- The Washington Times - Sunday, June 22, 2008


By Kurt Vonnegut

Putnam, $24.95, 234 pages


Kurt Vonnegut is up to something. For almost two decades, he’d been grousing around, refusing to do any serious work. His last real novel, “Hocus Pocus,” was published in 1990. Most of what came after that was either half-baked or a retread. But now that he’s, well, dead, he’s come out with a pretty good collection of original short stories and other writings.

Ironic or slightly crazy fans will probably suggest this is because, like Billy Pilgrim from Mr. Vonnegut’s great novel “Slaughterhouse 5,” he’s not really dead. He’s simply come unstuck in time. How else could he manage to deliver an address in Indianapolis in late April of last year after he’d kicked the bucket a few weeks before?

Oh sure, skeptics could point out that his son Mark actually read it. But the speech is so personal and so immediate that as the younger Vonnegut read the final words, “And I thank you for your attention, and I’m out of here,” many in the audience must have looked over their shoulders to see if they couldn’t catch a glimpse of an old mustachioed man grinning mischievously back there somewhere, like a chain-smoking Tom Sawyer at his own funeral.

“Armageddon in Retrospect” begins with a reproduction of short letter that was sent by a young Pvt. Kurt Vonnegut to his father from Germany in May 1945. In these compact pages, the young soldier tells his old man why he’d received that “missing in action” notice in December. His son’s unit had been captured at the front by the German army, packed in box cars where “the floors were covered with fresh cow dung,” and they were sent to labor in Dresden.

That would have been a mild stroke of luck, except that American and British planes then firebombed Dresden in mid-February. “[T]heir labors,” wrote Mr. Vonnegut, “killed 250,000 people in twenty-four hours and destroyed all of Dresden - possibly the world’s most beautiful city. But not me.”

The U.S. soldiers were then assigned the grim task of “carrying corpses from Air-Raid shelters; women, children, old men; dead from concussion, fire or suffocation.” The remaining distraught civilians of Dresden, he wrote, “cursed us and threw rocks as we carried bodies to huge funeral pyres in the city.”

The letter gives some hints of what would come. Here you had a young man with obvious literary gifts who had survived an experience so horrifying that the only way he could even try to grasp it was to fragment it and reduce it to biography. But he never really could understand. In the letter, he repeated what would become an obsession. The worst of it had touched him yet missed him, for reasons that were utterly alien to him.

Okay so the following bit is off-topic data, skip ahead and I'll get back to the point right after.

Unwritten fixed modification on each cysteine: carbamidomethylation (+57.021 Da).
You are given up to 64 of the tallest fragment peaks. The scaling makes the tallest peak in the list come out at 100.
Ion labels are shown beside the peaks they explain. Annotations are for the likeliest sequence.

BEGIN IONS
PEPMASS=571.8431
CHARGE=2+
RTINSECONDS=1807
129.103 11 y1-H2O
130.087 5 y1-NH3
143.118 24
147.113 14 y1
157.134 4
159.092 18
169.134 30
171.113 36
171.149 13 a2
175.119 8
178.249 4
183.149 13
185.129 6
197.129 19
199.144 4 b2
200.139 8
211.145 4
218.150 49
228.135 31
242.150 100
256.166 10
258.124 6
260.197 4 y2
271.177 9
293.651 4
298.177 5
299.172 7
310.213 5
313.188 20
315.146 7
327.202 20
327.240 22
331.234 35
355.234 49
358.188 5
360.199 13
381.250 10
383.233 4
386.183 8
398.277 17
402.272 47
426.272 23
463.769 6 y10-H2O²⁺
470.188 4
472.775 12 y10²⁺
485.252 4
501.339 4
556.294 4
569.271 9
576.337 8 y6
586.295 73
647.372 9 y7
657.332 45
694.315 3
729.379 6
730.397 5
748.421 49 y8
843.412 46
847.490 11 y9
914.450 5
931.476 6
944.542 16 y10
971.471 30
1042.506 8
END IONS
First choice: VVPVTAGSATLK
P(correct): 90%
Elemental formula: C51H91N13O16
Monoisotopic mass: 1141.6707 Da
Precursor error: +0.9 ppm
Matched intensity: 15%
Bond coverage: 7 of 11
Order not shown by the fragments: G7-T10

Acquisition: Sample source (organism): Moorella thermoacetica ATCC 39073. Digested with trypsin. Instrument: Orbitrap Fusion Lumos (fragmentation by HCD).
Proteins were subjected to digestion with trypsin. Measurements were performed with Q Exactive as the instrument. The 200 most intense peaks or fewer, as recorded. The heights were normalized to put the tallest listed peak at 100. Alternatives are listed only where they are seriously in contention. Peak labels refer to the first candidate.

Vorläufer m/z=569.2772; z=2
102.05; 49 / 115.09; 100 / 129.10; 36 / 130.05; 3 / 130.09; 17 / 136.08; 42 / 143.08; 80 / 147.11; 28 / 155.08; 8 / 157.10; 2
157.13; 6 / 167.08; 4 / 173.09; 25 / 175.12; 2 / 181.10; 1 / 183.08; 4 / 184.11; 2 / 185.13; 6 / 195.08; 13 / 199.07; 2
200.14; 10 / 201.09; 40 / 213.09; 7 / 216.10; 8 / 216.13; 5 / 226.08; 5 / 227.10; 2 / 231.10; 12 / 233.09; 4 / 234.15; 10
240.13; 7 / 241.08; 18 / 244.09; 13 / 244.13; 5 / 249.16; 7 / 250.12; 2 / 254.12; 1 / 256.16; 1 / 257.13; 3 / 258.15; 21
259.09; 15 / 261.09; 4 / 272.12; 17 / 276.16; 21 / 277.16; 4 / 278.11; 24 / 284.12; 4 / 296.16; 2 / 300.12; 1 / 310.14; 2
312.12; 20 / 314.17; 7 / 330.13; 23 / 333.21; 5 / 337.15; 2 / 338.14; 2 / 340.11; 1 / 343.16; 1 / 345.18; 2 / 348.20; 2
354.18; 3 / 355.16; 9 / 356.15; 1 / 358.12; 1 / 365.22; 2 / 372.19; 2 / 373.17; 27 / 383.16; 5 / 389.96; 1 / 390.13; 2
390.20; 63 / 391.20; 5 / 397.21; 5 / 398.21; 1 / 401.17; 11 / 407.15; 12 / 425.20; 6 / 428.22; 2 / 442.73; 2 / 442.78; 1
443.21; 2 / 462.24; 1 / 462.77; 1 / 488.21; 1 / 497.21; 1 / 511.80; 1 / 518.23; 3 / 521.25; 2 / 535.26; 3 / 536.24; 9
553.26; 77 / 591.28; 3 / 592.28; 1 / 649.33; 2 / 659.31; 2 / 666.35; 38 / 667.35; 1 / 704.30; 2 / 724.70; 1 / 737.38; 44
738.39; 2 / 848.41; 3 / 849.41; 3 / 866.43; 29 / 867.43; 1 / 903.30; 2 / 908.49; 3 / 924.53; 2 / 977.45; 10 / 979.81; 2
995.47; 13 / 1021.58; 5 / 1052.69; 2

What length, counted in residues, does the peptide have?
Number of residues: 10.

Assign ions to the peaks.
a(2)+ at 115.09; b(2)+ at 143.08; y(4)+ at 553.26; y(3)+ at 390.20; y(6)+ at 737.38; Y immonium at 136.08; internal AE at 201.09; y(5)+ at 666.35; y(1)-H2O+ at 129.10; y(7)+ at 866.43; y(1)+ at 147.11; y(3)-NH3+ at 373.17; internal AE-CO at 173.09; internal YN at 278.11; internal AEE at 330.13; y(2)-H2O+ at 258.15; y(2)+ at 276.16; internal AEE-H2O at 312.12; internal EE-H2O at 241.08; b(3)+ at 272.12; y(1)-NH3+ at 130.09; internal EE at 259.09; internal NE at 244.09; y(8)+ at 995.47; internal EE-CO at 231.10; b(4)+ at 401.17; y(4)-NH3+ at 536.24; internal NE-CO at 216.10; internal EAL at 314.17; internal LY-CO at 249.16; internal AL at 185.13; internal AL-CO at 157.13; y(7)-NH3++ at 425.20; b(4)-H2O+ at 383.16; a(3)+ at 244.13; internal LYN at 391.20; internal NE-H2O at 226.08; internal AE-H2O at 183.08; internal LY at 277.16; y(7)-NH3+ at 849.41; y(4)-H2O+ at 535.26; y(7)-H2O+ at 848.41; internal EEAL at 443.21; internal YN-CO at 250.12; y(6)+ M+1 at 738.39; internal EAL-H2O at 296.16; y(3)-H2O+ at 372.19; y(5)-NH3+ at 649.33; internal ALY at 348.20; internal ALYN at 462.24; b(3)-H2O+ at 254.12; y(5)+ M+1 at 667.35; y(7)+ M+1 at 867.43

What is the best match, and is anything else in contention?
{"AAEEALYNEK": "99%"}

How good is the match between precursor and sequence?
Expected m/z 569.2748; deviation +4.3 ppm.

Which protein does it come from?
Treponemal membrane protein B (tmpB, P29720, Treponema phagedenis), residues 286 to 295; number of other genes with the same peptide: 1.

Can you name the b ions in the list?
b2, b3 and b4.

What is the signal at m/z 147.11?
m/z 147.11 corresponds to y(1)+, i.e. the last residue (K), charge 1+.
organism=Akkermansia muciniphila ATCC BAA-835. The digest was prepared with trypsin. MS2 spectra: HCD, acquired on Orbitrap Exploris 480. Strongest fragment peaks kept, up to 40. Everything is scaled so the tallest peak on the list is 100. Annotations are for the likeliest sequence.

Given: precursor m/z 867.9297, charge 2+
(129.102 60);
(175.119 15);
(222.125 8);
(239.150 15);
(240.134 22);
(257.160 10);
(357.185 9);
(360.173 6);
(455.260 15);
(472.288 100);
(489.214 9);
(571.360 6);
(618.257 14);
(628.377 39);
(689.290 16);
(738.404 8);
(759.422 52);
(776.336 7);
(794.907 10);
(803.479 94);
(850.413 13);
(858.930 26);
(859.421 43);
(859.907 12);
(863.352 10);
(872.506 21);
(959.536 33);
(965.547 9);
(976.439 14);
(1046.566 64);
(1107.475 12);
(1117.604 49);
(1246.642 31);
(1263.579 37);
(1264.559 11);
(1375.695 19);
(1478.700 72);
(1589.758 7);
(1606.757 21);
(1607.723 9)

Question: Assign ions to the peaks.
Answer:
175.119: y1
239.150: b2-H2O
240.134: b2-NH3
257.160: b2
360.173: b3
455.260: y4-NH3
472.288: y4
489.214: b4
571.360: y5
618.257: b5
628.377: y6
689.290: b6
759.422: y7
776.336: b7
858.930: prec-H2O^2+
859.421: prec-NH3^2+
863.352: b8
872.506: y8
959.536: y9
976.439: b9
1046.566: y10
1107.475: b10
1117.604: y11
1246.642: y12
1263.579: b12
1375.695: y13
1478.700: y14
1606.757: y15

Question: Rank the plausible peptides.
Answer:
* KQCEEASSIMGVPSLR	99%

In fact, he’d occasionally resort to actual aliens to explain this sort of things in his stories. Mr. Vonnegut’s characters in war and peace mostly shared his befuddlement with life. He gave us artists who were paralyzed because they couldn’t understand their gifts; religious leaders who didn’t believe a word of what they said and couldn’t understand why others would buy it; and scientists whose quests to quantify, understand and overcome life’s problems only made things much worse.

That made Kurt Vonnegut into a kind of modern day Job, if you can picture Job as an unreligious, shaggy-dog American from Indiana. The real tragedy and the confounding mystery for this relative innocent wasn’t so much that that many others had died but that he’d somehow lived through it.

This book contains stories of the survivors of wars and other great conflicts. It has American POWs driving their big hearted German supervisor nuts and getting him in trouble, by swapping recipes of what they’re going to eat when they got out. It has Louis Gigliano, the slick hustler in the concentration camp, trading his way to great riches at others’ expense and never getting his comeuppance. It has a medieval peasant who’s been pressed into service as a tax collector for “Robert the Horrible,” readying himself and his family to refuse to squeeze money out of other peasants and pay the terrible price.

Except for the brief, awful, “Unknown Soldier,” these stories are all familiar and yet surprising - and also sad, funny and almost 100 percent semicolon-free. They’ll give a laugh or two and maybe some granola for one’s gray matter to the casual reader and hope to us Vonnegut fans. We’re now curious to see what this dead man will come up with next.

m Jeremy Lott is author of “The Warm Bucket Brigade: The Story of the American Vice Presidency.”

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